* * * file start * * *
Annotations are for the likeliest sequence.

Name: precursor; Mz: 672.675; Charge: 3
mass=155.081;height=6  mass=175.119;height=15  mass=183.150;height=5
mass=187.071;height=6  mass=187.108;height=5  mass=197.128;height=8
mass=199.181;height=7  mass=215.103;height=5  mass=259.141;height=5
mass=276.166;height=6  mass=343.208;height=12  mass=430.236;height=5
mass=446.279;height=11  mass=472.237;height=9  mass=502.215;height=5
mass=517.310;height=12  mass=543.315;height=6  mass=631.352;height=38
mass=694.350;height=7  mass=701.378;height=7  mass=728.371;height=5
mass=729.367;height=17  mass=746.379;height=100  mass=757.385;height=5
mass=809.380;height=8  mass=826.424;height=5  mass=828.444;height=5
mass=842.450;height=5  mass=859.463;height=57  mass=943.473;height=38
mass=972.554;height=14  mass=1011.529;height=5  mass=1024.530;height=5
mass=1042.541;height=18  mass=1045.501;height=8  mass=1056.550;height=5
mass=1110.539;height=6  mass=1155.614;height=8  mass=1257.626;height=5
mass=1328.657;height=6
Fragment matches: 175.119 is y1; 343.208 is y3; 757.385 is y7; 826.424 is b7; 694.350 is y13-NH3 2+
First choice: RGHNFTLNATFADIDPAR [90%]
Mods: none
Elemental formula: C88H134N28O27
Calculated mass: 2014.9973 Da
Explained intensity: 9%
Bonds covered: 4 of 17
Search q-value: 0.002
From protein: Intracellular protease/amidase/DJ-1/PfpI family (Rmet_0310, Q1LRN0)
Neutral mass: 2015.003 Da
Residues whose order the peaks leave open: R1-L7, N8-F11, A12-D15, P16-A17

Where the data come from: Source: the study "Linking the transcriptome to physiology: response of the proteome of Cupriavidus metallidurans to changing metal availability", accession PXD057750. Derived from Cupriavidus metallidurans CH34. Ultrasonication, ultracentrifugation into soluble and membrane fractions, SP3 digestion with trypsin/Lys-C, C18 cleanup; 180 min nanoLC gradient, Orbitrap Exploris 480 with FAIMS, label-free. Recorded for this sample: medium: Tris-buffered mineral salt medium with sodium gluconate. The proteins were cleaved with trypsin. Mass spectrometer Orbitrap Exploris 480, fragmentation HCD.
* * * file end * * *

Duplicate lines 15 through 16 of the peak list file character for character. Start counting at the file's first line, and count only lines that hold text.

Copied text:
mass=1110.539;height=6  mass=1155.614;height=8  mass=1257.626;height=5
mass=1328.657;height=6